Single Mothers Call The Office, London ON, April 1

Single Mothers Call The Office, London ON, April 1
8
The walls of Call the Office in London are decorated with advertisements for acts that have played the city's landmark venue in the past, like Radiohead and Frank Black. Tonight, local post-hardcore favourites Single Mothers returned to London after kicking off the year with a long and extensive touring schedule. After signing to Hot Charity in the States and Dine Alone Records for Canadian distribution, the band headed to Los Angeles to record their debut and later embarked on their very first tour of the UK in support of hardcore veterans the Bronx. Since the release of their self-titled EP in 2009, the hype surrounding the band has been consistently building and it seems as though their stalwart work ethic is finally paying off.

Drew Thomson informs me that since forming the band in 2008 as a means of seeking revenge upon an ex-girlfriend, Single Mothers have been through no fewer than 16 members. Constant in-fighting and issues between members led to inevitable dysfunction. Even Thomson himself, the only remaining member of the original line-up, was forced to leave the band briefly in 2011 to go to work as a prospector in Swastika, ON. Appropriately, the band's fragmented history is remembered by the slogan that graces their facebook page: "Single Mothers broke up in 2009 and have been playing shows ever since." Indeed, it seems that the band had been prepared to call it quits until the Single Mothers EP gained a cult following and quickly sold out. Thomson returned from Northern Ontario and the band set off on a path of destruction.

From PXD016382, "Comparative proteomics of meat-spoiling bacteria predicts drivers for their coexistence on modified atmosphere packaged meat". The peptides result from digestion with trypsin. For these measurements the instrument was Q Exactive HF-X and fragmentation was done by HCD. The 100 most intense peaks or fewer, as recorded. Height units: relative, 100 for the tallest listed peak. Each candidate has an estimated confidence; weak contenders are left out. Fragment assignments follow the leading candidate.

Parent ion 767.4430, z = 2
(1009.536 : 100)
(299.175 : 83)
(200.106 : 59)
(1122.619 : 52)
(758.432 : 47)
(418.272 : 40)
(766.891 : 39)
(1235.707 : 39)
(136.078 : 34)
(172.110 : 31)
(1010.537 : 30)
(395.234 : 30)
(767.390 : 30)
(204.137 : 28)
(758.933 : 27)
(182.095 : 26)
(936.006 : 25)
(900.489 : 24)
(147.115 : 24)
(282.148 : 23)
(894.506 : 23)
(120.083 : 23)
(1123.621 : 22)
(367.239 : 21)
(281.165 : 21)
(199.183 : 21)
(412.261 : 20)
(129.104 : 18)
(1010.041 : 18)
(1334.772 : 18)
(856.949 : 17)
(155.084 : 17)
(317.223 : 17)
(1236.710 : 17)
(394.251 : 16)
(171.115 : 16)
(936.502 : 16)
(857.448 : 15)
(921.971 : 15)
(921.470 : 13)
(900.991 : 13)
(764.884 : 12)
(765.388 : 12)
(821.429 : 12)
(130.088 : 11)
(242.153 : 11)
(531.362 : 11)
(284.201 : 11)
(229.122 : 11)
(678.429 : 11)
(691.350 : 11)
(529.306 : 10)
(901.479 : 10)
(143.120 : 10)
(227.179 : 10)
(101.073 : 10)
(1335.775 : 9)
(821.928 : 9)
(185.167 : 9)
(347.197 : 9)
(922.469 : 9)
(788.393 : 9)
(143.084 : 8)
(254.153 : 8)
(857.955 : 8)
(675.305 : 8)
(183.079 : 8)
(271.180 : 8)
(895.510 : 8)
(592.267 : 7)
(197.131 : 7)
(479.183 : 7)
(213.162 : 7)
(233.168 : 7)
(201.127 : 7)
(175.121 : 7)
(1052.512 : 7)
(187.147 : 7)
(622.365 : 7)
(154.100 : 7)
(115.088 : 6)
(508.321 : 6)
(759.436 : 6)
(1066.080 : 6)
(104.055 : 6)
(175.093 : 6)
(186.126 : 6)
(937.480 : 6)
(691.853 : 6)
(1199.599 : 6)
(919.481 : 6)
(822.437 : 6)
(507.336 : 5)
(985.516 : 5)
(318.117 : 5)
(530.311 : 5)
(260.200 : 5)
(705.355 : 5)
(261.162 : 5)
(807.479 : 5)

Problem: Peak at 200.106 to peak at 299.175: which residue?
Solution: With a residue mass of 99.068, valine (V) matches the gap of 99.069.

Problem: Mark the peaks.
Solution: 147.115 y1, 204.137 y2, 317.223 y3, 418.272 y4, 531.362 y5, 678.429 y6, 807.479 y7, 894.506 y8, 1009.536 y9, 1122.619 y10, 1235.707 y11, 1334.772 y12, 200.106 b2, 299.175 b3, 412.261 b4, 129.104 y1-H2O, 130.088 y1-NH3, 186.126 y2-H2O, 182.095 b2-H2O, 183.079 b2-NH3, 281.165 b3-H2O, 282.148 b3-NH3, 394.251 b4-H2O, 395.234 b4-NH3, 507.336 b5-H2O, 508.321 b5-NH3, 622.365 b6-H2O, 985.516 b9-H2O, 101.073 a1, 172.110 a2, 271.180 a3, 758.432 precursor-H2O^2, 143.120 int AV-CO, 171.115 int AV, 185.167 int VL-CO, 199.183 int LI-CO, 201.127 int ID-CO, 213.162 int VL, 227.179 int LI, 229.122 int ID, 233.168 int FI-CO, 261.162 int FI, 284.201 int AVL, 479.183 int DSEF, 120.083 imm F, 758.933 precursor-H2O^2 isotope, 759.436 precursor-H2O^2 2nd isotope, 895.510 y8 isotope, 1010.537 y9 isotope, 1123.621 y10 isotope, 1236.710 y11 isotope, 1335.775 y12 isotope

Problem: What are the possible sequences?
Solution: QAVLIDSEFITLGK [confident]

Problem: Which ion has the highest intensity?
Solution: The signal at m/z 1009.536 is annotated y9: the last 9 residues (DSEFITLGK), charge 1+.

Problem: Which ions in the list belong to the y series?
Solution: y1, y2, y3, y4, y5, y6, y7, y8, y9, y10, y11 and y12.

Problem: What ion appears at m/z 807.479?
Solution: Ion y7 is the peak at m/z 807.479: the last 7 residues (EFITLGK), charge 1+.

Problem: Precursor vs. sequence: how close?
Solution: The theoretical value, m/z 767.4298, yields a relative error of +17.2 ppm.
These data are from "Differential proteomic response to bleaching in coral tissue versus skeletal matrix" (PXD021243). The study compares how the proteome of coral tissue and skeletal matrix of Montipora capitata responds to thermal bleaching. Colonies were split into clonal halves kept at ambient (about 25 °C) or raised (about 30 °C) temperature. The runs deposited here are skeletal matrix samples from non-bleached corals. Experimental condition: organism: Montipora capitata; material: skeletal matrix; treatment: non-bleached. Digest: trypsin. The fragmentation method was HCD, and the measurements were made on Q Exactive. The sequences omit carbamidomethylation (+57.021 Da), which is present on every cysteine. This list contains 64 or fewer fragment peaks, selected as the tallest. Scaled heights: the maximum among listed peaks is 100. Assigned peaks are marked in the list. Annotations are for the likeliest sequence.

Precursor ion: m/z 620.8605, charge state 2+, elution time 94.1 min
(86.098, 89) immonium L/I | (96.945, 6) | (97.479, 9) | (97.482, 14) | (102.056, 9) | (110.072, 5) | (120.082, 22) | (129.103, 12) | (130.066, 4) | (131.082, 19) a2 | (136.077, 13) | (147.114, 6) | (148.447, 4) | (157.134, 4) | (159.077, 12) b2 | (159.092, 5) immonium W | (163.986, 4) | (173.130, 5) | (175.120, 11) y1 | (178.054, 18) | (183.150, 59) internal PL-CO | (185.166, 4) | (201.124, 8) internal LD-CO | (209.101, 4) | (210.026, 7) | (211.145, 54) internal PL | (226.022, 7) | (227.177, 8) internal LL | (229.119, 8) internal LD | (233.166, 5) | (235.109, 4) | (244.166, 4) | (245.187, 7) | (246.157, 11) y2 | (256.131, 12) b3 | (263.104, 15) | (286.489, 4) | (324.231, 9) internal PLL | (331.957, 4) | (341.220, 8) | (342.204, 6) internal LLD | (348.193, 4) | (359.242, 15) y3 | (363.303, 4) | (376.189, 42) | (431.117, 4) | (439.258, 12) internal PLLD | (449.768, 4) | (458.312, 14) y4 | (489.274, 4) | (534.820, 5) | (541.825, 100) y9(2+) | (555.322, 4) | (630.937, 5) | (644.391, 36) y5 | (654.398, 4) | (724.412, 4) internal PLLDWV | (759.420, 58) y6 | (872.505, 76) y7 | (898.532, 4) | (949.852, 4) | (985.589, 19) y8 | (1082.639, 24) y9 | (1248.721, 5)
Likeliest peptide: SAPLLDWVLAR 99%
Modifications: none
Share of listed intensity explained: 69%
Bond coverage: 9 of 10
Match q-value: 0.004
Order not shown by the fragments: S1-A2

Single Mothers opened with the heavy, recklessly energetic tracks "Christian Girls" and "Hell (Is My Backup Plan)," two favourites from the self-titled EP. The cynically narrative style of Thomson's lyrics brings to mind bands like the Hold Steady, combined with band's dangerous energy, reminiscent of Iceage. "This ain't a date its just coffee," he bellows on "Christian Girls" in his distinctly throat-shredding howl. Not long into the show, a mosh ensues as the band debut some of their newest tracks from the forthcoming full-length. The booze-fuelled party atmosphere in Call the Office felt completely appropriate for Single Mothers' quasi-homecoming show. At one point Thomson thanked the Bronx for bringing them to London, England before informing the audience that "you're in my house now."